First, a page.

Sunday, April 9, 2017

GB-22 - First Cuts

As yesterday's post might imply, it was kinda busy around here today.   Not too busy to get the rough cuts made for GB-22 #1.  The front piece is where the barrel will go, and the three in the lower right are the pieces of slide.  The background is the 3/16" steel that will form the frame. 
The barrel kinda stands out.  It's also going to be a bit of an issue.  The gun is designed for the barrel to be an integral part of the front piece, but I'm going to have to bore a hole for it, and probably ream it to final size.  The barrel OD is about .368 (IIRC), so it would be loose in a 3/8 hole (.375).  I will probably need to fasten the barrel inside that front piece somehow.

I got the frame into Rhino last week and have a solid model to make tool paths from, but I'm not ready to cut yet.
On the refrigerator, we've decided to take the bet and replace the controller board.  When we popped the cover again today, I could smell the telltale odor of burned electronics.  I pointed it out to Mrs. Graybeard and she agreed.  It's not a healthy, pleasant smell, like a new Japanese radio (especially an Icom, Yaesu or Kenwood), and not the unpleasant odor you get out of some other electronics. Burned parts have their own individual odor.  (Right now, some of you are nodding in agreement.  Others are dreaming about the smell of their first ham rig.)


  1. RE: the refrigerator. Electronic components sometimes just simply fail, and this is probably one of those events. But....if you've had some random voltages applied, that may have helped things along.

    I purchase electrons from an outfit run by people who flunked out of kindergarden, judging by their on-the-job performance. About 3 years ago we experienced the routine 9 AM Saturday 2-second power interruption (seriously, you could almost set your watch by it), but this one was different - voltage to zero for a second or two, then restored, which was the usual routine, but when it came back voltage was low for 3-5 seconds (I didn't have a recording meter plugged in, but the one remaining incandescent bulb was dim), then back to zero for 1-2 seconds, upon restoration voltage was higher then normal for 3-5 seconds (very bright bulb), then to zero for 1-2 seconds, and finally, back to normal (approx 121VAC). The end result was the control board in the fridge took a dive, failing - fortunately - in "full cold" mode (that may be an internal default failure mode, I dunno).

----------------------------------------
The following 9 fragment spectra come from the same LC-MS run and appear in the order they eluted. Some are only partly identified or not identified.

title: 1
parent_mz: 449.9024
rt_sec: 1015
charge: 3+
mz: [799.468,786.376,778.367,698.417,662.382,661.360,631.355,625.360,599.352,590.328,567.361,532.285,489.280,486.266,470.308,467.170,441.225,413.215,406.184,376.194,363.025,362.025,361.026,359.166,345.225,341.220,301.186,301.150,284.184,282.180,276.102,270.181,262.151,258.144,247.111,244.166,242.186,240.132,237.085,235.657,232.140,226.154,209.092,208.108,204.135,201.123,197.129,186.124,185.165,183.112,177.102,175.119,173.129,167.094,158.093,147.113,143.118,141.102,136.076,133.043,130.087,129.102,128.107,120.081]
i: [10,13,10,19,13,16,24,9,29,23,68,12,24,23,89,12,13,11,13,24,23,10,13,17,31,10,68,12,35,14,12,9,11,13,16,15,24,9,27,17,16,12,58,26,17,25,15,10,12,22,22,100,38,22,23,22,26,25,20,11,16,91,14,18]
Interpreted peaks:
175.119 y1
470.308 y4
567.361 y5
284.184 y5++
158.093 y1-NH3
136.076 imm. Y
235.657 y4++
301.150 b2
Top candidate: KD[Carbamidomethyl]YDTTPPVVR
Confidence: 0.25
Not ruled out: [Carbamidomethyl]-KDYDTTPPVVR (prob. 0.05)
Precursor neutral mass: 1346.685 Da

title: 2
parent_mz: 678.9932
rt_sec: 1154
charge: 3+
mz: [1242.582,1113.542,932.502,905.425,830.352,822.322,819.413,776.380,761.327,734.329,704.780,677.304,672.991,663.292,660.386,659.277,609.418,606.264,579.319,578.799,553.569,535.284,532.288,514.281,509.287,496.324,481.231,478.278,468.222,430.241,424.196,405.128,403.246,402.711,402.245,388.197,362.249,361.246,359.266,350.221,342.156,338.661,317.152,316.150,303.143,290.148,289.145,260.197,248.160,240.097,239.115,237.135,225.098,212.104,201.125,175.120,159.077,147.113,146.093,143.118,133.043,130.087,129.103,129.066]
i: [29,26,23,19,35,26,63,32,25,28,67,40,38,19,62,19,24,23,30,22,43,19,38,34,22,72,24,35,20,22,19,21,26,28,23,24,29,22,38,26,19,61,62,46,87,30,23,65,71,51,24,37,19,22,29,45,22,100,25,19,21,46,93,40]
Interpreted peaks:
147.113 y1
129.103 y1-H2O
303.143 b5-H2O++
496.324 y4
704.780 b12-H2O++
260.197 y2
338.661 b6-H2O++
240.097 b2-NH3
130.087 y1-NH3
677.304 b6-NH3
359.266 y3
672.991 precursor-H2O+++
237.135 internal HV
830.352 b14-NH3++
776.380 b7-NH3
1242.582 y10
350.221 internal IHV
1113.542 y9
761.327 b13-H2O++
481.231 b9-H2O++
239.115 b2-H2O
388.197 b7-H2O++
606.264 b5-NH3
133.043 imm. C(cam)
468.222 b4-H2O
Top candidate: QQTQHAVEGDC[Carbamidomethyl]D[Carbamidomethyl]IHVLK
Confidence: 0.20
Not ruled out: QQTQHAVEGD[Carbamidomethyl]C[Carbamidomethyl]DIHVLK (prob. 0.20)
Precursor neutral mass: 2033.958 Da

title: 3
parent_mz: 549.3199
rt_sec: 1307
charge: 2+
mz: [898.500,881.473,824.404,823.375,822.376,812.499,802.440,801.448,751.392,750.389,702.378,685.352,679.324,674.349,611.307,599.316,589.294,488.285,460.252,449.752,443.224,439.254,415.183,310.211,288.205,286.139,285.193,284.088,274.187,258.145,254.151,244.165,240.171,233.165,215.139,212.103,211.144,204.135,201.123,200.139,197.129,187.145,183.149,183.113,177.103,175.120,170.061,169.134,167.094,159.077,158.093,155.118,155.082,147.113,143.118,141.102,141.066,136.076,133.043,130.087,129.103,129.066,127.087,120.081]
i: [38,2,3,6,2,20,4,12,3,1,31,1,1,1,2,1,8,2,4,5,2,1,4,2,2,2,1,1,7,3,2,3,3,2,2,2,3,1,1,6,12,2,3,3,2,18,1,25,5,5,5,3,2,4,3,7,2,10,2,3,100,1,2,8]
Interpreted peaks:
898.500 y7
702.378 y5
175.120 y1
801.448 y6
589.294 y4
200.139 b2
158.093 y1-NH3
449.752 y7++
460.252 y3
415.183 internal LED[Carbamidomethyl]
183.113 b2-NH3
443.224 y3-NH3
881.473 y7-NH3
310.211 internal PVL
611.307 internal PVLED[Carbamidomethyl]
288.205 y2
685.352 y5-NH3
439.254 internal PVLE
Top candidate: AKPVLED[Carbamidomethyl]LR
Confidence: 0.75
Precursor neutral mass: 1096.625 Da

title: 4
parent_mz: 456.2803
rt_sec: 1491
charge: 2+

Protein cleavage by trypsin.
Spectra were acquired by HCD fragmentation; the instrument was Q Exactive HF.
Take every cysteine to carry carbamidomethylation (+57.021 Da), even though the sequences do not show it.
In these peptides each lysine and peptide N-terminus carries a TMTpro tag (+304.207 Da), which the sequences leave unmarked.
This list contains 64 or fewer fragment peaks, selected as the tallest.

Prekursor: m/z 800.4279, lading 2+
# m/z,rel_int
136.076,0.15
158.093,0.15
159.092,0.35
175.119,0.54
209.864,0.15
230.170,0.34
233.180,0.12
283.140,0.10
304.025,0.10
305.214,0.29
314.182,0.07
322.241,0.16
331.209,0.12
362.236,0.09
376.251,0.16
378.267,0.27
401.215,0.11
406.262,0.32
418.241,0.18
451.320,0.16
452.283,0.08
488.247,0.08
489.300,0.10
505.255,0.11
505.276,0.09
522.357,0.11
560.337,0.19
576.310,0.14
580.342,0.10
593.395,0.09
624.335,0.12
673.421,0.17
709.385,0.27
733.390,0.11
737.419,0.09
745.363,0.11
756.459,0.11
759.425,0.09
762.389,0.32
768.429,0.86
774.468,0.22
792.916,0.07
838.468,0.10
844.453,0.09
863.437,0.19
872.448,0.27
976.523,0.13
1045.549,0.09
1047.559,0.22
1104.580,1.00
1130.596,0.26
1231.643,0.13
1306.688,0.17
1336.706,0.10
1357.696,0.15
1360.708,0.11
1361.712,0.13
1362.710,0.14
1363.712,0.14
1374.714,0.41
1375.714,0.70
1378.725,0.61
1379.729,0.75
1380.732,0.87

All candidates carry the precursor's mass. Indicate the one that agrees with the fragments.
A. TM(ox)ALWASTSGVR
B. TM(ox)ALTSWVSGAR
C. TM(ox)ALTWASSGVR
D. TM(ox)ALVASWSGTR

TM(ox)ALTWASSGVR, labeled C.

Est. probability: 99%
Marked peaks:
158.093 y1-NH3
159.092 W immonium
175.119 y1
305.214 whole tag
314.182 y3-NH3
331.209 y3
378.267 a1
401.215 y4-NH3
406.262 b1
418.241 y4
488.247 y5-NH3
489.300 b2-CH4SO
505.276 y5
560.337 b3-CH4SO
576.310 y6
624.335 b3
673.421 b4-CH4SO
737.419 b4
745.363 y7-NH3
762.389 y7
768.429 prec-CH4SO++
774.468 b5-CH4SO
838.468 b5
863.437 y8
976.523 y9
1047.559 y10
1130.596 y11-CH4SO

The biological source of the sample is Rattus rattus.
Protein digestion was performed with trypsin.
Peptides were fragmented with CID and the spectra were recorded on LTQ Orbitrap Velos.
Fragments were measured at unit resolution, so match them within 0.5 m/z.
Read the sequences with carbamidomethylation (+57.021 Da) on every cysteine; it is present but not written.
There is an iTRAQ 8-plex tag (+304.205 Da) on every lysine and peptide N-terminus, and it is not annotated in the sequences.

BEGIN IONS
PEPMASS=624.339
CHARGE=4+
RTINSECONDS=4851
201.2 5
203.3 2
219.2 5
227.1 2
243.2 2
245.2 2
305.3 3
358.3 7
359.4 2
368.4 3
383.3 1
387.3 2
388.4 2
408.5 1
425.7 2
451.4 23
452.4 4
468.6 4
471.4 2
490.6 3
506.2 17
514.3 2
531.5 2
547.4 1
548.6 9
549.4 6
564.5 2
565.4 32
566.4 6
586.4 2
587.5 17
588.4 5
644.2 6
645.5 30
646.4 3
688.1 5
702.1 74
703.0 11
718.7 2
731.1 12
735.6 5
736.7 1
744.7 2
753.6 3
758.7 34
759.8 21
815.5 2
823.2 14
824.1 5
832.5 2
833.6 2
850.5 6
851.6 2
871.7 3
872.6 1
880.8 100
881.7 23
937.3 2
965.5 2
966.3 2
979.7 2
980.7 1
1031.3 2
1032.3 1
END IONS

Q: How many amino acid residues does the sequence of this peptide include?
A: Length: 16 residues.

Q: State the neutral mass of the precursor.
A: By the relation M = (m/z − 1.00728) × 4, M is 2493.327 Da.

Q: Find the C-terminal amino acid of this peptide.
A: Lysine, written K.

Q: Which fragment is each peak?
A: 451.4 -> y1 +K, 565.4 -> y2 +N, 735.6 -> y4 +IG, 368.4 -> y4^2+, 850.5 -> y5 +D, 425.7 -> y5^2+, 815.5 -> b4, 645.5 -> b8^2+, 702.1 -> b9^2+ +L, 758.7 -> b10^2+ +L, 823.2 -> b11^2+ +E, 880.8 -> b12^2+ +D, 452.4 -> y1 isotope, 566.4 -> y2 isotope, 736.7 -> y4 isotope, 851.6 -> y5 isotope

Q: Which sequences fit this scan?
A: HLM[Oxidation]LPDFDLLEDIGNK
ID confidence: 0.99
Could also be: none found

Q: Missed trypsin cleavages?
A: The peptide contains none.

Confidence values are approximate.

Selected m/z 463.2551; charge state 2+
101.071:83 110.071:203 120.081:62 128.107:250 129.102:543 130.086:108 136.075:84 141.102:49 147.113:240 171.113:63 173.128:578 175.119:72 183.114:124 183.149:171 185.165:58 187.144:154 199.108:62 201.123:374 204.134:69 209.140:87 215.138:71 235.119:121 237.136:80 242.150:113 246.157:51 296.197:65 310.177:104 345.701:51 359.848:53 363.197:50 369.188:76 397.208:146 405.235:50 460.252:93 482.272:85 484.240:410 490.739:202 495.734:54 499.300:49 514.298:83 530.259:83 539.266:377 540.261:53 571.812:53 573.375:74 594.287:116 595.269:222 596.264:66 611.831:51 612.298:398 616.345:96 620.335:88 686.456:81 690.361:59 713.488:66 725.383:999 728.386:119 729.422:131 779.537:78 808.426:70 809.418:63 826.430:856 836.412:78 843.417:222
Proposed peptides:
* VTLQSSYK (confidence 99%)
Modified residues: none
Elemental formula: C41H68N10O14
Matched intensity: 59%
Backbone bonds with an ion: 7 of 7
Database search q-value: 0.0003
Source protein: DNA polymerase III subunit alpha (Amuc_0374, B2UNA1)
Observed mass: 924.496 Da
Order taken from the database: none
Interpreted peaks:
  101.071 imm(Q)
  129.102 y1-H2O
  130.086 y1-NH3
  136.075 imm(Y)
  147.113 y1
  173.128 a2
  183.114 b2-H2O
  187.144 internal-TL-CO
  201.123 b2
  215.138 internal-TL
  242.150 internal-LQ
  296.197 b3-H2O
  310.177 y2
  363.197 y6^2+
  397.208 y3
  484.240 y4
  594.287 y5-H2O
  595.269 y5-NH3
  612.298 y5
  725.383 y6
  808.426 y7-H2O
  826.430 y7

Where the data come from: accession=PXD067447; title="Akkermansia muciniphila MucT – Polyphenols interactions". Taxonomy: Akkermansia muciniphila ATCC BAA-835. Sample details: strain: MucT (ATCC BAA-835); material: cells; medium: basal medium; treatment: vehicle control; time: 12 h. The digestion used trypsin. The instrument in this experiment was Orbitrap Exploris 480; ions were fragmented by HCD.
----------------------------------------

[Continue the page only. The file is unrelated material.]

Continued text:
When it turned out that there apparently was not a single replacement board in the continental U.S. (it seems that Certain Korean Appliance Manufacturers maintain parts supplies for only a short time) the dealer replaced the fridge under the extended warranty.

    The new fridge (U.S. manufacture this time) went in with a 1500 VA UPS between it and the electron supplier, and a failed circuit alarm. The Random Voltage Ritual continued for two years until the kindergardners got enough complaints, including a few routed through the state's utility regulatory agency, to devote some attention to correcting it (it was enlightening to discover that my state has no regulatory authority over municipally-owned utilities).